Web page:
New grief support group; don’t go through it alone


Graphic by Cash Lee

It’s important for people to have a way to deal with those emotions and have someone they can rely on for support. Simpson’s campus has recently added a group to do just that.

by Cash Lee, Staff Reporter

Grief is a feeling that can come in many different forms for many different reasons. Everyone will experience the feeling sometime in their lives and you don’t always know when it will be. The loss of a loved one can drastically change your life and possibly leave you feeling lost. 

That’s why it’s important for people to have a way to deal with those emotions and have someone they can rely on for support. Simpson’s campus has recently added a group to do just that. The new grief support group is facilitated by Chaplain Mara Bailey and Counselor Ana Davis-Evans. 

If you’re struggling with something and not sure if the group is right for you, just know that all students are welcome regardless of their situation. “We’re looking to help students dealing with a loss in their life. To us, a loss could mean losing a parent, a sibling, significant other, or even a pet,” Bailey said. Students are welcome no matter how long ago they lost a loved one or how far into the grieving process they are. 

There are important steps people need to take when dealing with grief, and, according to, psychologists have recently started to shift away from telling people to “let go” of the deceased and instead advise people to try “continuing bonds.”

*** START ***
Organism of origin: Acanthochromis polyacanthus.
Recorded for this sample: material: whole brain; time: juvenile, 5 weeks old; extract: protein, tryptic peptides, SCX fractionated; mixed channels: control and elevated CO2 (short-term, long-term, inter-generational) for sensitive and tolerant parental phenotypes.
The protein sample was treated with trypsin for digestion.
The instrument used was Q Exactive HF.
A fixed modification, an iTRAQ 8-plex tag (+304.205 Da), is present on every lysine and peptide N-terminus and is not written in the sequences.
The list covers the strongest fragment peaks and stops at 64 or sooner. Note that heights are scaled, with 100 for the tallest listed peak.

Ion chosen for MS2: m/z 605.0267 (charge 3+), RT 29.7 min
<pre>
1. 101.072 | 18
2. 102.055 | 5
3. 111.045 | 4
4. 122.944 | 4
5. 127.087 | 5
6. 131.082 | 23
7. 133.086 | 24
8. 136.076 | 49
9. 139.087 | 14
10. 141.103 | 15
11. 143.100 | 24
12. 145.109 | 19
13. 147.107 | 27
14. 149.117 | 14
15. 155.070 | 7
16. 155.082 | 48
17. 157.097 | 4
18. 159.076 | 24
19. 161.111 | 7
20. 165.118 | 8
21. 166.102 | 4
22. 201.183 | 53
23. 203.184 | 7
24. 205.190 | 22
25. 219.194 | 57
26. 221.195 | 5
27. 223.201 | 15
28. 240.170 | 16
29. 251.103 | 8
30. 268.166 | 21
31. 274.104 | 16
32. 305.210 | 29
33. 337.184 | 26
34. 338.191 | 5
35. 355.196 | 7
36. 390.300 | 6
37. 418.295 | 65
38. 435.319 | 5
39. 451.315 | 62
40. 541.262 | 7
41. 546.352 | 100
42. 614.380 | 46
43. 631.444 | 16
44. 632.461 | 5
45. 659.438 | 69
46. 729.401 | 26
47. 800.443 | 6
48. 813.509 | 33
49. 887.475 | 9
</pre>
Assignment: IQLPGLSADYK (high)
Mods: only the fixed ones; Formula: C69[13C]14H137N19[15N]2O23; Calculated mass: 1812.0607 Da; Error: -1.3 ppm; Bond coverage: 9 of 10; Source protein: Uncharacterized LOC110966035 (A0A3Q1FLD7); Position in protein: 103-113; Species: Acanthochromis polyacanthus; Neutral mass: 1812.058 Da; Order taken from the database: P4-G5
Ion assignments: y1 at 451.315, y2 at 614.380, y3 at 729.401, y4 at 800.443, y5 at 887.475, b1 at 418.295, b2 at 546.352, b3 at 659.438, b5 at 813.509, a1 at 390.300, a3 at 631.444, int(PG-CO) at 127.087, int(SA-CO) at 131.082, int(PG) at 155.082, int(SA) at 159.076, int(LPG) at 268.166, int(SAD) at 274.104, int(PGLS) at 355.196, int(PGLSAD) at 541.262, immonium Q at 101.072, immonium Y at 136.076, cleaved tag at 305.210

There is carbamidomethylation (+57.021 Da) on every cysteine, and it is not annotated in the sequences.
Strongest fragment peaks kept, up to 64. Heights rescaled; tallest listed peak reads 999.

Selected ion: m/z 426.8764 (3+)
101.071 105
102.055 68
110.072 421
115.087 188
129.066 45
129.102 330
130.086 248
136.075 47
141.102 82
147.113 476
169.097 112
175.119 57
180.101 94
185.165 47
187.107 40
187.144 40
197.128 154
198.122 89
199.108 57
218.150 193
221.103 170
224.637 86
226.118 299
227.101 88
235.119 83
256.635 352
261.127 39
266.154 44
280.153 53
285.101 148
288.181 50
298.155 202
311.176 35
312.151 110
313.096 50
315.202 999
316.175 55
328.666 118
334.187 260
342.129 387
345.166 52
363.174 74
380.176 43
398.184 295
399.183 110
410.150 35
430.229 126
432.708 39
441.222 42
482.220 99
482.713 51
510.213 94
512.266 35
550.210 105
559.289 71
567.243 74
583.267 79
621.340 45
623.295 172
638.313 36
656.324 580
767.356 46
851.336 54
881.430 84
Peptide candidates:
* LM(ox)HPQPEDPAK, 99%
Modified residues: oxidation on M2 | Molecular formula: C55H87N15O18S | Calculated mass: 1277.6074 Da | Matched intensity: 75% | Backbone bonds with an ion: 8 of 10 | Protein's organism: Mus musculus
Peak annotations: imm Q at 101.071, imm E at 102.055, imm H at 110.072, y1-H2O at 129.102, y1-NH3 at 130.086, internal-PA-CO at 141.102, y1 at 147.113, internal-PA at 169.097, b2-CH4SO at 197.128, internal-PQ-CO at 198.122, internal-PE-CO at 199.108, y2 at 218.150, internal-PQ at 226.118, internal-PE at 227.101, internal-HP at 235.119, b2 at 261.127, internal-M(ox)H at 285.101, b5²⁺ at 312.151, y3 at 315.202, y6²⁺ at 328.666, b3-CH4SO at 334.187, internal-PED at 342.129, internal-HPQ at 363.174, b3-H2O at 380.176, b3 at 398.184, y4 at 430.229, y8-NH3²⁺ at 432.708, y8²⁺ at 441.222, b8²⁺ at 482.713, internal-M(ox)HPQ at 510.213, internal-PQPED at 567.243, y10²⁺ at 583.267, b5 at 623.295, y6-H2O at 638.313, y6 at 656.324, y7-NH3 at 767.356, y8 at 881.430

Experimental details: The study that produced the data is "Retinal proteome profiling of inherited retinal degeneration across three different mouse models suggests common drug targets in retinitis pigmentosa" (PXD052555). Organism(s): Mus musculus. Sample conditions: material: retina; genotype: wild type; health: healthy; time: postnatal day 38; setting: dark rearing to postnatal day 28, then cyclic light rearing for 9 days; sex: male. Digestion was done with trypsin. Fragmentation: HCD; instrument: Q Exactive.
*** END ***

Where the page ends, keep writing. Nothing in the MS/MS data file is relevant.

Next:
This involves multiple steps, including accepting the reality of the loss, working through the grief, adjusting to a world without the loved one and finally, finding a connection with the deceased while starting a new life. The amount of time each of those takes varies from person to person because everyone will deal with grief differently. 

Working through the feeling of grief is one of the most difficult parts, and that’s what the grief support group is here for. “We try to prepare them by giving them the language to deal with grief, help them to plan for things ahead like anniversaries, allow them to give an update on how they are feeling now compared to when they came previously, and anything else they need or want to discuss,” Bailey said. 

Bailey has been involved in other grief support groups at Simpson that saw success, and her work as a chaplain has given her valuable experience with how grief can affect someone and how to help them manage it. Davis-Evans has also had prior experience with support groups, and seeing how powerful they can be inspired her to reach out to Bailey last fall to talk about offering a group here. 

From a professional standpoint, grief groups have a long history of being useful and there is a large body of evidence to support the effectiveness of the psychoeducation and connection in a time of loss,” Davis-Evans said. 

The group is considered a “growth group” which means the purpose of meeting is for members to grow together. The counselor is there to offer students psychoeducation about grief, but the largest aspect of the group is peer connection.

“Students come to this group to share with their peers more so than myself and Mara [Bailey]. Mara and I exist as the support to make possible said connections between peers and to offer guidance and support when appropriate,” Davis-Evans said. 

The grief support group is confidential and the facilitators like to use the phrase, “Stories stay, lessons leave.” This ensures that students can be open and honest with peers which will speed up the healing process.

The group has scheduled meetings this spring on March 7, March 28 and April 11. Information about the group has been sent out via the Campus Pulse, and new updates will be found there roughly every two weeks. 

If you have any questions about the group, get in contact with Mara Bailey or Ana Davis-Evans.